Mental Health Center of Denver | STAR program

Denver Police Avoided 748 Arrests In Six Months With Help From Mental Health Pros

In the wake of nationwide protests against police brutality and racial injustice, many law enforcement agencies around the country have been reviewing their practices and policies, as well as trying out some new ways of interacting with and responding to troubles in the communities they serve.

Some were thinking about such things even before the George Floyd protests, however. In Newark, New Jersey, for example, police have embraced de-escalation training and as a result, the department went an entire calendar year without even a single officer having to fire a single shot while on duty.

And in Denver, Colorado, another program aimed at better serving the community is already showing some wonderfully promising signs.

For several years, police in Denver have brought mental health professionals along on calls.

But in the STAR program, launched June 1, 2020, mental health workers respond to calls without any police support. The worker has only a paramedic along for the ride.

The key to the STAR program is the types of calls they're sent out to: non-violent behavioral issues, trespasses and substance use, all the sorts of things where police officers with guns might escalate things unnecessarily, and which in the past they would have had to answer all the same.

The approach is quite different from traditional policing.

The plain white van the pair drive around the city has no lights or sirens; it's outfitted with things like first aid supplies, snacks, condoms, water — little things that the people they help out might need. And what they don't have, they can help the people they respond to access in the social services system.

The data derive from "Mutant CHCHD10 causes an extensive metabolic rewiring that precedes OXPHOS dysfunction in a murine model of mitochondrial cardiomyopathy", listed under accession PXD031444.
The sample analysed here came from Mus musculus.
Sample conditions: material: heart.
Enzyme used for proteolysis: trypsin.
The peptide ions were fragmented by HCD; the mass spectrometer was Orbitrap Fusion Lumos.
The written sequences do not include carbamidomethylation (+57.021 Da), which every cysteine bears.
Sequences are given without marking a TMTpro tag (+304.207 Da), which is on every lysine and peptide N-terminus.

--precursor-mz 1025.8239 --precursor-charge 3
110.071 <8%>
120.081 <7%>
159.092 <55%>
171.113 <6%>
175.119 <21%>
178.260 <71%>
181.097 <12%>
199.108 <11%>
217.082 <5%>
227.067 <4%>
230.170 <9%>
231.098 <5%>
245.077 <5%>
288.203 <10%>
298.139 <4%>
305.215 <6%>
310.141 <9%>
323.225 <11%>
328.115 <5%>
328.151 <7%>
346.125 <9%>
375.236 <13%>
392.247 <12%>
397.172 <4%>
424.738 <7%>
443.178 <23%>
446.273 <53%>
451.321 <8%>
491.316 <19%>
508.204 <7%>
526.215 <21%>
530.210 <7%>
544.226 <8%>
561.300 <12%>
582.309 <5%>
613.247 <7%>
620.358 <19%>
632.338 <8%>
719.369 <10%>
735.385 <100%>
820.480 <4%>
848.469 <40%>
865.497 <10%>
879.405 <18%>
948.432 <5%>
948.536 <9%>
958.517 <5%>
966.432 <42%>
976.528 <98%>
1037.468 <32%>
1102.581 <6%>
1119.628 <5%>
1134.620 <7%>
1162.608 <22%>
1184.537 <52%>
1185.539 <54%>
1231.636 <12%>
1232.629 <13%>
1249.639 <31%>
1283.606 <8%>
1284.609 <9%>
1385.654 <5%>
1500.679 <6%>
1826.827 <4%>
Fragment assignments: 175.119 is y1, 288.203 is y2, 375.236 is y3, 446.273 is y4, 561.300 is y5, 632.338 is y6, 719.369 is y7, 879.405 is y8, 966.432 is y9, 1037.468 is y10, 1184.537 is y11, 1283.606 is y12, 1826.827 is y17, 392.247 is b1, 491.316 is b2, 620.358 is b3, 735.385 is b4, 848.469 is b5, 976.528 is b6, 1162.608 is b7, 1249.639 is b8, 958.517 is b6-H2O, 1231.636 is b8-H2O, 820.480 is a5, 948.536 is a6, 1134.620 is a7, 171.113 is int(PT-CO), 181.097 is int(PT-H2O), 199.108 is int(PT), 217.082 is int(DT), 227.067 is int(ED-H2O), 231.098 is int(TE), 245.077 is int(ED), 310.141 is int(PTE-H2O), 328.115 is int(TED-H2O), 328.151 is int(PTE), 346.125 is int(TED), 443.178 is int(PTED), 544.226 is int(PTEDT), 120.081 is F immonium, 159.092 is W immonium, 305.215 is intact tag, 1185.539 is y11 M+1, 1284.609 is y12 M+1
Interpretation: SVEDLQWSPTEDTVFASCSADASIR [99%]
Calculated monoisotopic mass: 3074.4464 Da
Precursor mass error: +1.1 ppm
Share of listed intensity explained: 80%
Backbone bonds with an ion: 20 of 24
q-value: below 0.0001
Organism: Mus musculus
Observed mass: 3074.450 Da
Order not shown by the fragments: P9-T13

"The STAR program is something entirely new. I feel like we’re filling a void that’s been empty for a long time," Spencer Lee, a paramedic who works with the STAR program told 9News. "I'm not there to enforce the law. I'm not going to people committing crimes. I'm there to assess and figure out how I can help you."

The STAR van is based on a similar program that has been in place in Eugene, Oregon, for 30 years.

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Before beginning the STAR program, a team from Denver traveled to Oregon to study their operation, called Cahoots (Crisis Assistance Helping Out On The Streets). Of course, Eugene is a city of 168,00 people; Denver is on another level entirely. Nevertheless, Denver Police Chief Paul Pazen gave the program the green light.

"My belief is that this is the future of policing," he told 9News. "We are talking about making sure that we have the best response for individuals in need. Sometimes that doesn’t involve a uniformed police officer."

Six months in, the STAR program has already shown its value.

To be sure, the STAR van has been busy, responding to an average of six incidents a day from 10 am to 6 pm, Monday to Friday, Denverite reported.

In total, the team responded to 748 incidents over those first six months, and they needed to call upon police for backup exactly zero times. Not one incident required an arrest or jail time.

In fact, in some cases, police have called upon STAR to respond rather than the other way around.

Carleigh Sailon, a mental health professional who works in the STAR van, told Denverite that she could recall one case where police requested them at a 7-Eleven where a woman was having a mental health issue.

"We got there and told police they could leave. We didn't need them there," she said. And while she and her partner helped the woman access a day shelter for food, the police were able to go back to their day.

"So we were sort of able to solve those problems in the moment for her and got the police back in service, dealing with a law enforcement call," Sailon said.

And for Pazen, that's a huge deal.

Not only do those in need get the right kind of help and not have to enter the justice system, but police officers can just fight crime.

"I want the police department to focus on police issues," he told Denverite. "We have more than enough work with regards to violent crime, property crime and traffic safety, and if something like STAR or any other support system can lighten the load on mental health calls for service, substance abuse calls for service, and low-level issues, that frees up law enforcement to address crime issues."

The success of the STAR program so far suggests that it's due to expand in the near future as well.

Pazen told Denverite that another $3 million in funds have been earmarked to help the STAR program add more workers and more vans so that they can respond to more calls, and not just during weekday business hours.

h/t: Denverite, 9News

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